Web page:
Unusually for a Sunday night period drama, Call the Midwife doesn’t shy away from serious issues – and episode one of the next series will depict the birth of a thalidomide baby.
“Since the series became established, people were saying to us, when are you going to do thalidomide?” writer Heidi Thomas told an audience at Radio Times Festival on Saturday. “It was something we wanted to do with the utmost sense of emotional and historic responsibility.”
“What really shocked me when I started doing my research two years ago was that thalidomide babies were being born but it was a couple of years before people started to join the dots,” she continued. “And that’s a trajectory that our drama plot-line reflects.
“We have a thalidomide baby born in the first episode of this series and as the series unfolds more questions are being asked. What you’ll find when this episode is shown is that the word thalidomide is never used or referenced because nobody understands the connection or cause at that point.”
Thalidomide was first marketed as a sedative or sleeping pill in 1957 in West Germany under the name Contergan, but started to be prescribed for pregnant women when it was found to help nausea and morning sickness. In the UK, the drug was licensed in 1958 under the name Distaval.
It was subsequently found to harm the development of unborn babies and cause serious birth defects, especially if taken in the first four to eight weeks of pregnancy. The drug led to the arms or legs of the babies being very short or imperfectly formed. Other side effects included deformed eyes, ears and hearts. In the late 50s and early 60s over 10,000 children were born with thalidomide-related disabilities worldwide. Around 40% of thalidomide babies died at or shortly after birth. The drug was withdrawn in 1961 before the UK government issued a warning in May 1962.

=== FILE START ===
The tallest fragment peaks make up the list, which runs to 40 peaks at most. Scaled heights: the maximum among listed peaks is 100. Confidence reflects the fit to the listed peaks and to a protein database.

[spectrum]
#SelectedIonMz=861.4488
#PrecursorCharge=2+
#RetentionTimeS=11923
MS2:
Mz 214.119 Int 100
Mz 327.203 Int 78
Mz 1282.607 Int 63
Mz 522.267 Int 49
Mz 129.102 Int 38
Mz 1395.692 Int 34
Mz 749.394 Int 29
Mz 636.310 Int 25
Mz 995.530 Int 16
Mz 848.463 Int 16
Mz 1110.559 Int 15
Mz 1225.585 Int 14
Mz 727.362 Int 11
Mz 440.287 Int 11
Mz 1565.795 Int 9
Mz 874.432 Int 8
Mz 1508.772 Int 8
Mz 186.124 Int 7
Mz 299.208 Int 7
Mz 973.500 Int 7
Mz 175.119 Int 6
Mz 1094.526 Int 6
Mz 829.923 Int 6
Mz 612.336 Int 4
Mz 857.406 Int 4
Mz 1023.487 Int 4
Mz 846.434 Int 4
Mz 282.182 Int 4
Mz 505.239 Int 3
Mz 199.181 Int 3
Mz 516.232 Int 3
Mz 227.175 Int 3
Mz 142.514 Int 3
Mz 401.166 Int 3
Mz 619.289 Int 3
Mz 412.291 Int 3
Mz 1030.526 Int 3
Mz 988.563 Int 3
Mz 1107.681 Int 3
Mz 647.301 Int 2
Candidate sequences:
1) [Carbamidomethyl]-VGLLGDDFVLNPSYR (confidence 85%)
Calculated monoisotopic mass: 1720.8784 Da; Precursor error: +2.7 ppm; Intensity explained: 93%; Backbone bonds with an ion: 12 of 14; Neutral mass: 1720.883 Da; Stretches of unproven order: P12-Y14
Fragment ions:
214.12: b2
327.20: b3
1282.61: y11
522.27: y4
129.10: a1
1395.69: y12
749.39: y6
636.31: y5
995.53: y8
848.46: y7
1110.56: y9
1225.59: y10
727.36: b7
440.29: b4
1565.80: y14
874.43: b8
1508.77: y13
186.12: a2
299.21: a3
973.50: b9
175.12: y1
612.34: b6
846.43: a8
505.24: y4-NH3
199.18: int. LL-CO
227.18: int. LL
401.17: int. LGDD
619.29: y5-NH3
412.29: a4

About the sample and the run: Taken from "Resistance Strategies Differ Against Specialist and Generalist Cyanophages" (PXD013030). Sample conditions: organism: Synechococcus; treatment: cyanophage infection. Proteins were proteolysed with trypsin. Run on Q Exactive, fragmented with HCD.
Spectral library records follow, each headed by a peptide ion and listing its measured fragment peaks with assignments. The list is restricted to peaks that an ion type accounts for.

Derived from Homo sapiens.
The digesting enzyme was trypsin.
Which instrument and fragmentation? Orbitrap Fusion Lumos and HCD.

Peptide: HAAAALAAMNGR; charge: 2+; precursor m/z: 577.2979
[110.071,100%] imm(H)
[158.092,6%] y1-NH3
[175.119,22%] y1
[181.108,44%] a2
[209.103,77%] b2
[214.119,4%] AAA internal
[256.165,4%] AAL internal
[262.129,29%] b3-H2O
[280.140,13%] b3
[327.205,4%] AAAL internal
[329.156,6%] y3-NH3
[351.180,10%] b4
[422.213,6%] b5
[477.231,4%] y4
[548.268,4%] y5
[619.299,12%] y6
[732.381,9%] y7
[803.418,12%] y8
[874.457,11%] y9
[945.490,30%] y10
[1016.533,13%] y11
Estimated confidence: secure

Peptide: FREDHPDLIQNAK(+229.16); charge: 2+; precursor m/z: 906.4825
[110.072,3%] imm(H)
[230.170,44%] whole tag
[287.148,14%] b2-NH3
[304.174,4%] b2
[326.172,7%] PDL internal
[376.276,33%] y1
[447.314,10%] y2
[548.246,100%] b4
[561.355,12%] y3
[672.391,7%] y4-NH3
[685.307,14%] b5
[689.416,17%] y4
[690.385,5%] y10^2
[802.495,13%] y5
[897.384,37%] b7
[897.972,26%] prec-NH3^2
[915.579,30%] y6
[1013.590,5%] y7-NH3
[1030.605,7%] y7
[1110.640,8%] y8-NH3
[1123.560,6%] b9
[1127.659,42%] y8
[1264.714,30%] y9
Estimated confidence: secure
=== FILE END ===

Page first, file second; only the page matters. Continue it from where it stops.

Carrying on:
Thalidomide first made an appearance in Call the Midwife in the finale of series four, when Doctor Turner prescribed it for a pregnant mother suffering from a serious form of morning sickness called hyperemesis gravidarum.
“It’s a story, which is still going on to this day,” said executive producer Pippa Harris. “It’s not something set in aspic in the past. I think we feel very strongly that it’s an issue that should still be in the public consciousness and discussed and as much done as possible.
“You’ll see the effects of thalidomide the drug on the mothers and on the children they gave birth to, but also on their families and on the people who prescribed it. It’s very easy to overlook the fact that clearly for the doctor who prescribed this drug for the women, that’s a pretty devastating discovery when they realise what they’ve done.”
A specially made prosthetic baby was used to film the scene in episode one.
“To be honest, we’re [usually] a bit casual with [prosthetic babies],” said Thomas. “The midwife shouts at us: ‘Stop carrying that baby round by its arm!’ But this little baby affected by thalidomide is called baby Susan in the script and we called her Baby Susan. At every point in the birthing sequences, somebody would be holding her. She never went back in the box, did she? She was like this very special child to all of us. We felt very privileged to have her with us. She did become a little person, didn’t she?
“As with all our births, it was incredibly moving,” added actress Emerald Fennell, who plays Patsy Mount and delivers the Baby Susan. “And I think of all of the days that we filmed a birth, it was the most sombre and respectful.”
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